I grew up in a family with two terminally ill kids. My parents were overwhelmed. So when my mother died I thought I would be burying my father one day without even knowing each other.

My father and I had a relationship but it was very cartoonish. It was “ Hey, how about those Red Sox?” So I wanted to make the first step to break through. Writing should be the axe to crack the frozen sea within us. There was certainly a frozen sea there.

DH: So did this confrontation work?

RH: The proof is in the pudding. My father is ill now. We are in touch constantly. We have been in touch for a while and we are able to talk about anything. Before all this we were able to talk about nothing. We were literally frozen in a father/son cartoon.

DH: Has there been a marked change in you?

RH: The change happened before the book. It’s not like you tell the story and it’s ok. I was involved with this project for 17 years.
DH: In your poetry collection “Gold Star Road” there is a poem titled “Humility” where it implies the writer’s vision is always impaired or encumbered to a certain degree.

RH: Yes. I think it is always encumbered. I think that is a good word for it. If you write I hope you believe the words matter. But you know—90% of the thinking that’s going on in your head isn’t even yours. It’s Pop Culture. It is really hard to get to what’s really yours. When you do, well, then you really have written something. It all comes together. You like the way it sounds—still, you are not quite if you believe it. That’s why you have to sit with it. Encumbered? Yes. I want to be sure about what I am saying.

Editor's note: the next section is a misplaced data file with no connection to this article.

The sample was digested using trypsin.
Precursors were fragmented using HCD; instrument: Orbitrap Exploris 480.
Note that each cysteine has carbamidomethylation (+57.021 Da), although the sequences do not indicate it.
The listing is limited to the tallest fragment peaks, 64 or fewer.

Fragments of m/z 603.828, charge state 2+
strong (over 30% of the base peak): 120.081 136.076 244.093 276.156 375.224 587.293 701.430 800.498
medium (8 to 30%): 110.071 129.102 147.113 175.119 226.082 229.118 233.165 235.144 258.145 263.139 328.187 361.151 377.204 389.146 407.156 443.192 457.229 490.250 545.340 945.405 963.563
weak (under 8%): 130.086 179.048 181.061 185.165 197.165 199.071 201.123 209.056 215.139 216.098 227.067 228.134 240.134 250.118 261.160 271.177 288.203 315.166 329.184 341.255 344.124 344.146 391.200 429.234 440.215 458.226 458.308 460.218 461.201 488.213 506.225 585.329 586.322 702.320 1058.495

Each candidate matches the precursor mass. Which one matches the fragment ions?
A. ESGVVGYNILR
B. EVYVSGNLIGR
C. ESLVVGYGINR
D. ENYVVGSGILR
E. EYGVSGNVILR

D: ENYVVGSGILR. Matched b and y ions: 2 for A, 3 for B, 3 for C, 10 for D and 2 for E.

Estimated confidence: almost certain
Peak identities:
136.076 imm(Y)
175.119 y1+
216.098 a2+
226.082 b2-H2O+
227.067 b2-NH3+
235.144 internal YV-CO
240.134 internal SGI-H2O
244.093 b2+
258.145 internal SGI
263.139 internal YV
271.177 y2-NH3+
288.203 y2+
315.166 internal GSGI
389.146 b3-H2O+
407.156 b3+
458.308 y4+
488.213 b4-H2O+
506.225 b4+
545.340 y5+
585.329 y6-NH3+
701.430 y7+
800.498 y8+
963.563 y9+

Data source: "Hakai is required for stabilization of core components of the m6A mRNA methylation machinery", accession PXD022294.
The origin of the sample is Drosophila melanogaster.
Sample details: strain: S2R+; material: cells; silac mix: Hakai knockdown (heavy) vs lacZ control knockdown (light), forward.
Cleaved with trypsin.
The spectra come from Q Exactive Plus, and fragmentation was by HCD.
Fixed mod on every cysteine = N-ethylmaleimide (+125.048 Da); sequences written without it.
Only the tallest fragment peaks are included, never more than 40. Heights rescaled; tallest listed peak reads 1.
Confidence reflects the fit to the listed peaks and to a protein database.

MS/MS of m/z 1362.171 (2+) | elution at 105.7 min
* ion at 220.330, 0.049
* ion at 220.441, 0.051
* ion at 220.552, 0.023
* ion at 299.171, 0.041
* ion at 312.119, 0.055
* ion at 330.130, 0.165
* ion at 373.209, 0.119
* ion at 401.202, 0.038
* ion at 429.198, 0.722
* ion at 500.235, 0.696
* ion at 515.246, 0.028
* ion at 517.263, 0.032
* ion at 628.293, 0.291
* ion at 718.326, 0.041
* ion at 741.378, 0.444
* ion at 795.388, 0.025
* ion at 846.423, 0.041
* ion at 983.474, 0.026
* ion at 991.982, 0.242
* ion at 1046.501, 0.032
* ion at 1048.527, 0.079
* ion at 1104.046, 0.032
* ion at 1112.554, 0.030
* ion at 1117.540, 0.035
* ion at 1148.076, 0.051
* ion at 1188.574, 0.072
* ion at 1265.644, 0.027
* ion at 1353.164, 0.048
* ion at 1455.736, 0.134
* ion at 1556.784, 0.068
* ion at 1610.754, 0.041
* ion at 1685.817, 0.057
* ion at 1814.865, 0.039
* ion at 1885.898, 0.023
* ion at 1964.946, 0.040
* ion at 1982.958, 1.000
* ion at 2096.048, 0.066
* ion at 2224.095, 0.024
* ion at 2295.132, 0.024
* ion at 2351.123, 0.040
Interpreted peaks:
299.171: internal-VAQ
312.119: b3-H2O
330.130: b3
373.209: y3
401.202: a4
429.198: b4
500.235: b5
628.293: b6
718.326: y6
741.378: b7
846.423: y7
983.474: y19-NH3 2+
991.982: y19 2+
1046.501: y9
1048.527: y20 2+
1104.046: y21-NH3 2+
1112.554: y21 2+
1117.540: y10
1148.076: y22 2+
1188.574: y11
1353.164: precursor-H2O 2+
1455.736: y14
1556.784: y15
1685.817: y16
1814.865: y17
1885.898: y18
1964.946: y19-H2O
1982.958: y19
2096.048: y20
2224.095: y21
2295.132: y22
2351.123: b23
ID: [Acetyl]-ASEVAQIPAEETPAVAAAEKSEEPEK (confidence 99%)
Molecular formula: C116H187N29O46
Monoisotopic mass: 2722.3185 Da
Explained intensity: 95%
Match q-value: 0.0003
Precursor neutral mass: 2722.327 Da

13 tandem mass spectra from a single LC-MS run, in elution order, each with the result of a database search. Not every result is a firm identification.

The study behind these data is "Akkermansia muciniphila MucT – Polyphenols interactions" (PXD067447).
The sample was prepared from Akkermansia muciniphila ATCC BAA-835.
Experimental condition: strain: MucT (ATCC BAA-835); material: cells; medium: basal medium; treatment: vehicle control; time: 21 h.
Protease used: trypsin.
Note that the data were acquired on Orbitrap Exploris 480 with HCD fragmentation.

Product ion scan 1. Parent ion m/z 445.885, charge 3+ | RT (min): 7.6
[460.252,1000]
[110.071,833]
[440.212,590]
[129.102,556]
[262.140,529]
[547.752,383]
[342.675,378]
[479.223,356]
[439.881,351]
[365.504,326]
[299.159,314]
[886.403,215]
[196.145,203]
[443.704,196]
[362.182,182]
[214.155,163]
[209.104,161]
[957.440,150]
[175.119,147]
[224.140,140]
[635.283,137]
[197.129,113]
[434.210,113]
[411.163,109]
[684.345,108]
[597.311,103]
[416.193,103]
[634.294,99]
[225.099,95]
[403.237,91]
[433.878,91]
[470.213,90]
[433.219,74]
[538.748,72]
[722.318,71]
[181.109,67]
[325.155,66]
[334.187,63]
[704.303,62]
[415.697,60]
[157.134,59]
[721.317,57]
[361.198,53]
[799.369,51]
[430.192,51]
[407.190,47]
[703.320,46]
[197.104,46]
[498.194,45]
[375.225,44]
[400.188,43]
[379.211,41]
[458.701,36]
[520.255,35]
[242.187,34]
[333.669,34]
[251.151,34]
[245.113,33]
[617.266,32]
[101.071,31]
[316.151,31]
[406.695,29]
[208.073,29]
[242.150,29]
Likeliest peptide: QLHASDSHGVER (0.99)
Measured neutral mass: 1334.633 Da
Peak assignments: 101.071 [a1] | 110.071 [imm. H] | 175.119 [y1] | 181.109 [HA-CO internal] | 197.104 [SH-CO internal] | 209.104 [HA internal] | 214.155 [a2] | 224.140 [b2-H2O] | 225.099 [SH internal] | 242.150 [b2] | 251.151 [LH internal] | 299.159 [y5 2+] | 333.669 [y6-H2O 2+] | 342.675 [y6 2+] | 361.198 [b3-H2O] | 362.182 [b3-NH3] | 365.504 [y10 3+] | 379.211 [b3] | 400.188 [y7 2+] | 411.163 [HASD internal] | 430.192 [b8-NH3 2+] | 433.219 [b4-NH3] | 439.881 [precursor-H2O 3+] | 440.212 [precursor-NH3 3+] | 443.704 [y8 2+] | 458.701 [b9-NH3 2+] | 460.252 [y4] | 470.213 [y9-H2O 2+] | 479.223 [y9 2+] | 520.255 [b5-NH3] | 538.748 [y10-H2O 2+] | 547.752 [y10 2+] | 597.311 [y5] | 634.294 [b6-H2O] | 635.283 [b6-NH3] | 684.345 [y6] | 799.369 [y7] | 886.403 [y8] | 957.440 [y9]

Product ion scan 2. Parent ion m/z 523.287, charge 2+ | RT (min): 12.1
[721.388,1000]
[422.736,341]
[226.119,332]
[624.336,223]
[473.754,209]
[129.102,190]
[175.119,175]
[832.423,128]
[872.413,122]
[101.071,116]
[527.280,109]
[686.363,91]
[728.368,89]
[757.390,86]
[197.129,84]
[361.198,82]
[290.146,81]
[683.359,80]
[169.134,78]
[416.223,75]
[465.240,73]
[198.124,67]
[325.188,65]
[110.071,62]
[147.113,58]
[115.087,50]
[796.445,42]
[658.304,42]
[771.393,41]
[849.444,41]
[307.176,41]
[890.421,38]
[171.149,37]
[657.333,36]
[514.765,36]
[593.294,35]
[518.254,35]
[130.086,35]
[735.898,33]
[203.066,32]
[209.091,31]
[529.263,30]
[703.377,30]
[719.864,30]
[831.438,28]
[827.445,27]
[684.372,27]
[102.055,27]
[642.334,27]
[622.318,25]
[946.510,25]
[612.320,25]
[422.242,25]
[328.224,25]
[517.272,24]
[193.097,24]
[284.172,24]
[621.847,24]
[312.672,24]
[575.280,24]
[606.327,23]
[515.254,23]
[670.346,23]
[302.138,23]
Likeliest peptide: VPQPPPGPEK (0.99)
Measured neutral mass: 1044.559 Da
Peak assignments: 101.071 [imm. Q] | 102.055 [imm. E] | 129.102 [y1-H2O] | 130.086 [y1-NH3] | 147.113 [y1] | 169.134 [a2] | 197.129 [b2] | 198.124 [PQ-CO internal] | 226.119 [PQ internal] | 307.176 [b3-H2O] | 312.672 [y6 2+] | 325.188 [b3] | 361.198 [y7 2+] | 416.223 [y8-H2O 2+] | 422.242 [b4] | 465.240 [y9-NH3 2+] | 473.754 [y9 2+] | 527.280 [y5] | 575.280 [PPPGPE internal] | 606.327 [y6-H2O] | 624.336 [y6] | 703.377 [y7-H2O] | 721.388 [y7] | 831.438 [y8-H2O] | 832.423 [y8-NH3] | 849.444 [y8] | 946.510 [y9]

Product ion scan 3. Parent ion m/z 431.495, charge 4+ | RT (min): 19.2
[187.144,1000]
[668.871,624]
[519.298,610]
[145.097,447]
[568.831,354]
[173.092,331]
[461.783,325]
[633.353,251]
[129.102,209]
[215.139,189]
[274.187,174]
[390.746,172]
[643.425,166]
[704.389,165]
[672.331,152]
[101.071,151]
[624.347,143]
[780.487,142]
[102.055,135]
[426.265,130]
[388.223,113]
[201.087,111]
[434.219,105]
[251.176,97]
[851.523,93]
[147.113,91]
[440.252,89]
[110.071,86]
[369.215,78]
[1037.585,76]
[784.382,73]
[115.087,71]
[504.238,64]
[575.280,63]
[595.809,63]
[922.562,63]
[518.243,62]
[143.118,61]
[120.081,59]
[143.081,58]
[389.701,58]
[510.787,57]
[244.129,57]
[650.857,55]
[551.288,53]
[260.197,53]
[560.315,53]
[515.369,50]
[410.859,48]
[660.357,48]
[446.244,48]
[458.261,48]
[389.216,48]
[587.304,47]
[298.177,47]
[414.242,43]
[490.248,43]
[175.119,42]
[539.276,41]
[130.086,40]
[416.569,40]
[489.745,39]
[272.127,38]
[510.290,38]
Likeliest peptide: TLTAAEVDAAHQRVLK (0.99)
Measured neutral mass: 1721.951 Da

DH: Do you revise a lot?

RH: Continually. For years sometimes. I say when I am writing, and finish the first draft: “ This is a real poem but it is not right just yet.”

DH: Are there poets you know who didn’t revise much?

RH: Ginsberg claims he didn’t revise much. Creeley didn’t. He wrote at a snail’s pace, and literally carved his poems out.

DH: Do you believe poetry should be able to cross over from the academy to outside the gate? Has their been too little exchange?

RH: There are academics that view poetry as fodder for theory. It should be more than that.

DH: You have had problems with alcohol. Many younger viewers look at substance abuse as a romantic part of the writing life. Your take?

RH: I hear a lot of that. It’s fine. I can’t do it.

DH: Do you think it helps creativity?

RH No. Not at all. Drinking in a sense helps you be a partial person. It quieted that part of me, the demons, so I could write. I would pour a little booze on them and they would go away. But I couldn’t write the whole story at the heart of my life.


They speak an appropriate language here.
Listen to them sometime.

There are never gnats in the evening. No matter.
No one here knows what that means.

The people pretend to believe the man pretending
he is blind is blind and give him money.

Handbills advertise classes in breathing,
cheaper than all their competitors.

Bacon has happy pigs on the wrapper,
smiling under the red star.

And a man with toenail-yellow teeth
greets new arrivals, hands them a brochure

that's been carefully written, carefully photographed,
lovingly put together just for them

-- Richard Hoffman